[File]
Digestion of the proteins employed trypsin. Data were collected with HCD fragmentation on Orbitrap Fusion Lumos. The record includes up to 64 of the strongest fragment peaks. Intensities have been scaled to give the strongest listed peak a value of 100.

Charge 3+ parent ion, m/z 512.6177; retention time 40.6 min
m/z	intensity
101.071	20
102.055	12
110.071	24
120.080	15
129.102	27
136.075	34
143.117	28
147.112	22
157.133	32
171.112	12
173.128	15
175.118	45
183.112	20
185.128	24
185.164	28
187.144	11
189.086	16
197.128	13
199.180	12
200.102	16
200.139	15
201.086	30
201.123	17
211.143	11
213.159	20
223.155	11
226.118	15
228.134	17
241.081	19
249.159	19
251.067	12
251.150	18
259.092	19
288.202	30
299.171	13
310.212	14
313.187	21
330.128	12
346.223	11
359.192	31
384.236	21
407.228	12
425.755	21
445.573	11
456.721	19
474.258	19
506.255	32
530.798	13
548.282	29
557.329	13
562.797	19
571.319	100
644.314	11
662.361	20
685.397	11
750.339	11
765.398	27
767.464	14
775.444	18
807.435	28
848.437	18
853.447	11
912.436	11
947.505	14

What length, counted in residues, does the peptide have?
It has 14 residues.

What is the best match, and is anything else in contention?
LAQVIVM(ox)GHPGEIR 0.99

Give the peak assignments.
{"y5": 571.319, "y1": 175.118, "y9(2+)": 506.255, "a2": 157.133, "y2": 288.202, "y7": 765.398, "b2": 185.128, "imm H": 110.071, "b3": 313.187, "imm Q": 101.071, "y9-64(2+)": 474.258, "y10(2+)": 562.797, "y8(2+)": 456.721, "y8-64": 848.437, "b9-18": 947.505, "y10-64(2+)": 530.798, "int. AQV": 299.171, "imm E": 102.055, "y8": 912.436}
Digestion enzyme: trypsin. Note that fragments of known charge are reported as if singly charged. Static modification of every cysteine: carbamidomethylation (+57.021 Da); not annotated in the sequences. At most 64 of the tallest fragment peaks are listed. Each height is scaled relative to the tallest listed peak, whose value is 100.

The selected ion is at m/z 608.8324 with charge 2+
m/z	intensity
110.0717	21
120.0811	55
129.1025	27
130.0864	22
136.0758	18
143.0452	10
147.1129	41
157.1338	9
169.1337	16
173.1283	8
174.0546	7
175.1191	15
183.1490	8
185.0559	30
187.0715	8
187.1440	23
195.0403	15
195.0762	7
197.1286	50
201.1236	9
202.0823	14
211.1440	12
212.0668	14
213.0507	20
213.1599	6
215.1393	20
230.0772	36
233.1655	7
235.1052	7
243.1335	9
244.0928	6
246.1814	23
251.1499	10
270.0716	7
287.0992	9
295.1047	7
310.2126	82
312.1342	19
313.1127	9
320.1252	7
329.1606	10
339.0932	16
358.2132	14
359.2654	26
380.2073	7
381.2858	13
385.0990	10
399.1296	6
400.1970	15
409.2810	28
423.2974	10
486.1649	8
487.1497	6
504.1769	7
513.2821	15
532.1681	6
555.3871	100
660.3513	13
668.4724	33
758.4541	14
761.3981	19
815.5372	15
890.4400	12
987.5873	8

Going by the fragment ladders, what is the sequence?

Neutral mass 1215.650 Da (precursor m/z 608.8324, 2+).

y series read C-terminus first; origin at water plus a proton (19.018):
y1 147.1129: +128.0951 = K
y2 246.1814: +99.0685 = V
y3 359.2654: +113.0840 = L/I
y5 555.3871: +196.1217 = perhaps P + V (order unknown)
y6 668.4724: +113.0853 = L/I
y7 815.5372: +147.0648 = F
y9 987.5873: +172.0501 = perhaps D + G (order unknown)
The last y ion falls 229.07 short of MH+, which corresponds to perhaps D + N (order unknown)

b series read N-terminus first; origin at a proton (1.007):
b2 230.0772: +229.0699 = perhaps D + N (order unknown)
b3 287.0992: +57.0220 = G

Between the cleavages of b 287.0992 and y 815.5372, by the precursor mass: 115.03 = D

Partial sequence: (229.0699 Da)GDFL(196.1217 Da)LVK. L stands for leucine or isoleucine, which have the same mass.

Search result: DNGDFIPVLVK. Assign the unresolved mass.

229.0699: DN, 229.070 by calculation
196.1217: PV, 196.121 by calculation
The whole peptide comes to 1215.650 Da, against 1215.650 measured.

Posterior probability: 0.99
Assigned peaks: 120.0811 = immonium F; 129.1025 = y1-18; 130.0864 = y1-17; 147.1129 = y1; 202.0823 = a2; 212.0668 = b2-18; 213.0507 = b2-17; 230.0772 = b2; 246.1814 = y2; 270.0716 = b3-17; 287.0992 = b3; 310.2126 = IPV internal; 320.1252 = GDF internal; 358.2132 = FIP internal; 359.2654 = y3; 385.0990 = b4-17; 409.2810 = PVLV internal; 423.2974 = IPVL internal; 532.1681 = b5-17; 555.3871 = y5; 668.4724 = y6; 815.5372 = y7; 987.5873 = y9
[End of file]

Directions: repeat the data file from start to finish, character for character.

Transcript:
Digestion of the proteins employed trypsin. Data were collected with HCD fragmentation on Orbitrap Fusion Lumos. The record includes up to 64 of the strongest fragment peaks. Intensities have been scaled to give the strongest listed peak a value of 100.

Charge 3+ parent ion, m/z 512.6177; retention time 40.6 min
m/z	intensity
101.071	20
102.055	12
110.071	24
120.080	15
129.102	27
136.075	34
143.117	28
147.112	22
157.133	32
171.112	12
173.128	15
175.118	45
183.112	20
185.128	24
185.164	28
187.144	11
189.086	16
197.128	13
199.180	12
200.102	16
200.139	15
201.086	30
201.123	17
211.143	11
213.159	20
223.155	11
226.118	15
228.134	17
241.081	19
249.159	19
251.067	12
251.150	18
259.092	19
288.202	30
299.171	13
310.212	14
313.187	21
330.128	12
346.223	11
359.192	31
384.236	21
407.228	12
425.755	21
445.573	11
456.721	19
474.258	19
506.255	32
530.798	13
548.282	29
557.329	13
562.797	19
571.319	100
644.314	11
662.361	20
685.397	11
750.339	11
765.398	27
767.464	14
775.444	18
807.435	28
848.437	18
853.447	11
912.436	11
947.505	14

What length, counted in residues, does the peptide have?
It has 14 residues.

What is the best match, and is anything else in contention?
LAQVIVM(ox)GHPGEIR 0.99

Give the peak assignments.
{"y5": 571.319, "y1": 175.118, "y9(2+)": 506.255, "a2": 157.133, "y2": 288.202, "y7": 765.398, "b2": 185.128, "imm H": 110.071, "b3": 313.187, "imm Q": 101.071, "y9-64(2+)": 474.258, "y10(2+)": 562.797, "y8(2+)": 456.721, "y8-64": 848.437, "b9-18": 947.505, "y10-64(2+)": 530.798, "int. AQV": 299.171, "imm E": 102.055, "y8": 912.436}
Digestion enzyme: trypsin. Note that fragments of known charge are reported as if singly charged. Static modification of every cysteine: carbamidomethylation (+57.021 Da); not annotated in the sequences. At most 64 of the tallest fragment peaks are listed. Each height is scaled relative to the tallest listed peak, whose value is 100.

The selected ion is at m/z 608.8324 with charge 2+
m/z	intensity
110.0717	21
120.0811	55
129.1025	27
130.0864	22
136.0758	18
143.0452	10
147.1129	41
157.1338	9
169.1337	16
173.1283	8
174.0546	7
175.1191	15
183.1490	8
185.0559	30
187.0715	8
187.1440	23
195.0403	15
195.0762	7
197.1286	50
201.1236	9
202.0823	14
211.1440	12
212.0668	14
213.0507	20
213.1599	6
215.1393	20
230.0772	36
233.1655	7
235.1052	7
243.1335	9
244.0928	6
246.1814	23
251.1499	10
270.0716	7
287.0992	9
295.1047	7
310.2126	82
312.1342	19
313.1127	9
320.1252	7
329.1606	10
339.0932	16
358.2132	14
359.2654	26
380.2073	7
381.2858	13
385.0990	10
399.1296	6
400.1970	15
409.2810	28
423.2974	10
486.1649	8
487.1497	6
504.1769	7
513.2821	15
532.1681	6
555.3871	100
660.3513	13
668.4724	33
758.4541	14
761.3981	19
815.5372	15
890.4400	12
987.5873	8

Going by the fragment ladders, what is the sequence?

Neutral mass 1215.650 Da (precursor m/z 608.8324, 2+).

y series read C-terminus first; origin at water plus a proton (19.018):
y1 147.1129: +128.0951 = K
y2 246.1814: +99.0685 = V
y3 359.2654: +113.0840 = L/I
y5 555.3871: +196.1217 = perhaps P + V (order unknown)
y6 668.4724: +113.0853 = L/I
y7 815.5372: +147.0648 = F
y9 987.5873: +172.0501 = perhaps D + G (order unknown)
The last y ion falls 229.07 short of MH+, which corresponds to perhaps D + N (order unknown)

b series read N-terminus first; origin at a proton (1.007):
b2 230.0772: +229.0699 = perhaps D + N (order unknown)
b3 287.0992: +57.0220 = G

Between the cleavages of b 287.0992 and y 815.5372, by the precursor mass: 115.03 = D

Partial sequence: (229.0699 Da)GDFL(196.1217 Da)LVK. L stands for leucine or isoleucine, which have the same mass.

Search result: DNGDFIPVLVK. Assign the unresolved mass.

229.0699: DN, 229.070 by calculation
196.1217: PV, 196.121 by calculation
The whole peptide comes to 1215.650 Da, against 1215.650 measured.

Posterior probability: 0.99
Assigned peaks: 120.0811 = immonium F; 129.1025 = y1-18; 130.0864 = y1-17; 147.1129 = y1; 202.0823 = a2; 212.0668 = b2-18; 213.0507 = b2-17; 230.0772 = b2; 246.1814 = y2; 270.0716 = b3-17; 287.0992 = b3; 310.2126 = IPV internal; 320.1252 = GDF internal; 358.2132 = FIP internal; 359.2654 = y3; 385.0990 = b4-17; 409.2810 = PVLV internal; 423.2974 = IPVL internal; 532.1681 = b5-17; 555.3871 = y5; 668.4724 = y6; 815.5372 = y7; 987.5873 = y9